Funding for new research projects set to improve outcomes in stroke and brain injury

Funding for new research projects set to improve outcomes in stroke and brain injury

Two George Institute research projects have been successful in the National Health and Medical Research Council’s Clinical Trials and Cohort Studies funding round.

Professor Craig Anderson, Director, Global Brain Health at The George Institute and Conjoint Professor, Faculty of Medicine, UNSW and his team will analyse the effectiveness of a particular ‘clot-busting’ drug in 4,000 patients with presumed acute ischaemic stroke. 

Stroke is a critical illness, the second leading cause of death, and the third leading cause of disability, with its prevalence increasing in ageing populations, worldwide. Most strokes are ‘ischaemic’ resulting from the blockage of a blood vessel in the brain. Opening up blocked blood vessels with intravenous thrombolysis is a proven treatment for this type of stroke, but there are still knowledge gaps over the balance of benefits and risks of this treatment in certain types of patients. 

“Our study will solve important outstanding questions to define which patients have the most to gain with the lowest risk of bleeding from using modern ‘clot-busting’ thrombolysis treatment for acute ischaemic stroke due to a blocked blood vessel in the brain.”

While speed of treatment reduces risks and increases the chance of good outcome, it requires organised systems of care, an experienced team, and ultimately confidence in treatment for the attending clinician.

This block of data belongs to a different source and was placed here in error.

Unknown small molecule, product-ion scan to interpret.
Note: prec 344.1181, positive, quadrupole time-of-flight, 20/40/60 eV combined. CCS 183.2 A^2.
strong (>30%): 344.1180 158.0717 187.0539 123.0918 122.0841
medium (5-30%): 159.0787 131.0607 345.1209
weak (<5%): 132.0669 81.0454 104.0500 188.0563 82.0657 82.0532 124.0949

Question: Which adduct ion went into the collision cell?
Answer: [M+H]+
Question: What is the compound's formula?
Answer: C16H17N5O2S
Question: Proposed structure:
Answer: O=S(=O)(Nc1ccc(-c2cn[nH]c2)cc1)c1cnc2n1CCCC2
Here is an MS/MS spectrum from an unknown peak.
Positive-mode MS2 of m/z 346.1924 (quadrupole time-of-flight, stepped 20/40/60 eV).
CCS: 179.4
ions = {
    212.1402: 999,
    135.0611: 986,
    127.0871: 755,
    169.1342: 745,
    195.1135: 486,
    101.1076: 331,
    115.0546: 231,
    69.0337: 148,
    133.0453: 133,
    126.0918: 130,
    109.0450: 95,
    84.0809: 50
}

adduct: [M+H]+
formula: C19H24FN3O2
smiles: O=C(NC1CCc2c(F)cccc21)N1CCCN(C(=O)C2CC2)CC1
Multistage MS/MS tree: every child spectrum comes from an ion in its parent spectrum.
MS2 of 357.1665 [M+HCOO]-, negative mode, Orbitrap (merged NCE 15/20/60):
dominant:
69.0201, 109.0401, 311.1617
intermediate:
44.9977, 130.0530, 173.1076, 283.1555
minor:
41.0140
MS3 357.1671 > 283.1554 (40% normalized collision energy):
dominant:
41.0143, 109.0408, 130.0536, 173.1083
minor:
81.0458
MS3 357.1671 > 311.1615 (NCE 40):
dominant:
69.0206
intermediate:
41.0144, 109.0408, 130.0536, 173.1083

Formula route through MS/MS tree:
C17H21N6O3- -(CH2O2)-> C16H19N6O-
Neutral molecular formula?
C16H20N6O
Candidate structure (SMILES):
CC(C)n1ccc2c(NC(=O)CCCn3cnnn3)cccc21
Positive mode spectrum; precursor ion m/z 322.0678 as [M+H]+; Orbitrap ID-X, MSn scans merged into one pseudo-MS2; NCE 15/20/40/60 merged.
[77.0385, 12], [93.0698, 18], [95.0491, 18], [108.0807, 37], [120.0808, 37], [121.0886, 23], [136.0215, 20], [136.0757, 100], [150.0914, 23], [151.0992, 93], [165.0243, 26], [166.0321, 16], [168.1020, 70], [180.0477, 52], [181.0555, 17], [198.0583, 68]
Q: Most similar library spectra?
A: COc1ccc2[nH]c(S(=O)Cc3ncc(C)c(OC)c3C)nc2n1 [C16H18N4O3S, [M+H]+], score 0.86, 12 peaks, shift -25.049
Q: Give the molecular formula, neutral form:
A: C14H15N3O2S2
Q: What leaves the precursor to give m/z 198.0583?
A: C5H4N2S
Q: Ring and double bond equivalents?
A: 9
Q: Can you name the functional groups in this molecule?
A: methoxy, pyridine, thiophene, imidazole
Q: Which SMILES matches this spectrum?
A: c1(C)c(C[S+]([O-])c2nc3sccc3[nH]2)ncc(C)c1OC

“This is the first adaptive platform trial in acute stroke that will allow important clinical questions to be addressed for patients in different regions of the world, both low- and middle-income as well as high-income, to improve their chances of recovery from this common and serious illness,” Prof Anderson added.

Associate Professor Anthony Delaney, Professorial Fellow in the Critical Care Program at The George Institute, A/Prof Faculty of Medicine, UNSW, and Senior Intensive Care Specialist at Royal North Shore Hospital, and his team will conduct a clinical trial to assess whether giving antibiotics to people with severe brain injury who require assistance with their breathing in intensive care will improve outcomes.

Patients with severe acute brain injury who require treatments to support their breathing in an intensive care unit are at high risk of developing a lung infection. Those that do develop lung infections have a higher risk of dying and may not recover as well as they could from the brain injury. 

“Our trial will determine if giving antibiotics early in the course of the ICU treatment can prevent these infections and increase the chance of surviving and improve the recovery of brain function’” he said.

The team will use a new tool to measure how well people with severe brain injury recover that was developed specifically by patients to measure a variety of brain functions that are not normally measured by the tools that have been used traditionally.

“For patients who survive a severe acute brain injury, limiting further brain damage by preventing infection may avoid the need for decades of care, improve quality of life and allow people to return to the workforce, as well as reducing healthcare costs,” he added.